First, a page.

Aseptic Technique: Media and Equipment. Growth Medium. A growth medium or culture medium is a liquid or gel designed to support the growth of microorganisms or cells The most common growth media for microorganisms are nutrient broths and agar plates. Defined Media.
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Growth Medium • A growth medium or culture medium is a liquid or gel designed to support the growth of microorganisms or cells • The most common growth media for microorganisms are nutrient broths and agar plates
Defined Media • An important distinction between growth media types is that of defined versus undefined media • A defined medium will have known quantities of all ingredients
Undefined Media • An undefined medium has some complex ingredients that consist of a mixture of many chemical species in unknown proportions • Undefined media are sometimes chosen based on price and sometimes by necessity - some microorganisms have never been cultured on defined media.
Undefined Media • We will use this in the lab • Nutrient Agar contains: • Pancreatic digest of gelatin • Beef Extract • Agar
Forms of Culture • The most common growth media for microorganisms are nutrient broths (liquid in a test tube) • Liquid media are often mixed with agar and poured into petri dishes to solidify • These agar plates provide a solid medium on which microbes may be cultured. They remain solid, as very few bacteria are able to decompose agar.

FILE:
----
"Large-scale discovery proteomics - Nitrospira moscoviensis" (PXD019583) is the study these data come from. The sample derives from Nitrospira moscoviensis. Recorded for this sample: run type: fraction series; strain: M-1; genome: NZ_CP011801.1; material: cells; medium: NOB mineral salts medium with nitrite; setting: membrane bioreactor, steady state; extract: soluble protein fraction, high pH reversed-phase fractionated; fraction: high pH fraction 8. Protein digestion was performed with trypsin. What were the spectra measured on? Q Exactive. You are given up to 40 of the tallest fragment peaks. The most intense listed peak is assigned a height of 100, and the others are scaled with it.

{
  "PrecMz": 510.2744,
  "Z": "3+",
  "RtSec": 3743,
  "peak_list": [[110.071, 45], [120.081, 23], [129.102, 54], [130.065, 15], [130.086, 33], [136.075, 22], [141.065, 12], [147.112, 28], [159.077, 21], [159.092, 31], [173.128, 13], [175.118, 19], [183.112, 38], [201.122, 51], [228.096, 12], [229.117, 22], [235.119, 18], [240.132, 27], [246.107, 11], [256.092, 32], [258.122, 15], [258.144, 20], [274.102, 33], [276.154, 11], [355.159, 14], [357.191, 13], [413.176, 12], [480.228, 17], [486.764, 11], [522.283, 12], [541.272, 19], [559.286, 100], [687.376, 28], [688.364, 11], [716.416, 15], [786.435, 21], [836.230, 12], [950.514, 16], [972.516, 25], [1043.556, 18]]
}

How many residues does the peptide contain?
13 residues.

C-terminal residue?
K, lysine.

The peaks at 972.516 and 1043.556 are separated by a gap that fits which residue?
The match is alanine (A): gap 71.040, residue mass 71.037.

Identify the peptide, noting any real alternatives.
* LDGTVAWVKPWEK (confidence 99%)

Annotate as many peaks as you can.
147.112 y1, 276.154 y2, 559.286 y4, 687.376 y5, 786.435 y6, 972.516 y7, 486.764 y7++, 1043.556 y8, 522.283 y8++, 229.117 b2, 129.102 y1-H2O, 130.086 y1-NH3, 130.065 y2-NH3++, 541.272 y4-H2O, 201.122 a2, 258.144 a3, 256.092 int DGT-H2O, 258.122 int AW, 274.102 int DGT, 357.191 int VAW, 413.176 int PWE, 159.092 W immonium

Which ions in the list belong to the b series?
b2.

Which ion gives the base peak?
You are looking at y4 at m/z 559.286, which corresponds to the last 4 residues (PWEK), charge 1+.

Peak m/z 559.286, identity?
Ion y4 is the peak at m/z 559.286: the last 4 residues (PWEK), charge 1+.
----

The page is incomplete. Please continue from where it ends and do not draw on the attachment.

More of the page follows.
Slants • There are several reasons a slant is best for culture storage: • 1) Surface area – slant increases it • 2) Size – test tubes smaller to store • 3) Moisture – won’t dry out • 4) Ease – once the microorganism is transferred, you can store it for up to 6 months in a refrigerator
Aseptic Technique • Aseptic technique refers to a procedure that is performed under sterile conditions • This includes medical and laboratory techniques (such as with microbiological cultures) • It includes techniques like flame sterilization (Bunsen burner)
Aseptic Technique • Sterile surfaces must be protected from microbes in the air or on non-sterile surfaces • In sterile technique, only sterile surfaces touch other sterile surfaces and air exposure is kept to a minimum
Aseptic Technique • It is important in microbiology to work with pure cultures • This is difficult because the world around us is covered with MO’s (even on dust particles in the air) • In order to protect broth, plates, slants and pure cultures from MO’s around us, we practice aseptic techniques
Aseptic Technique • In this class you will need to practice sterile technique when we inoculate a pure culture into fresh medium (tube of sterile broth or an agar plate)
Aseptic Technique • “A” = Negative prefix • “Septic” = Infection • All techniques and procedures which prevent contamination.
Safe Patterns • Safe patterns include: • Standard Lab Rules • Inoculating Techniques • Use and Disposal of Equipment • Washing Hands
Safe Patterns • Sterilize all materials before beginning
Safe Patterns • Spray the lab top down with a commercial disinfectant or a 10% bleach solution and allow this to stand for a minute. You may then wipe down the bench with the paper towel.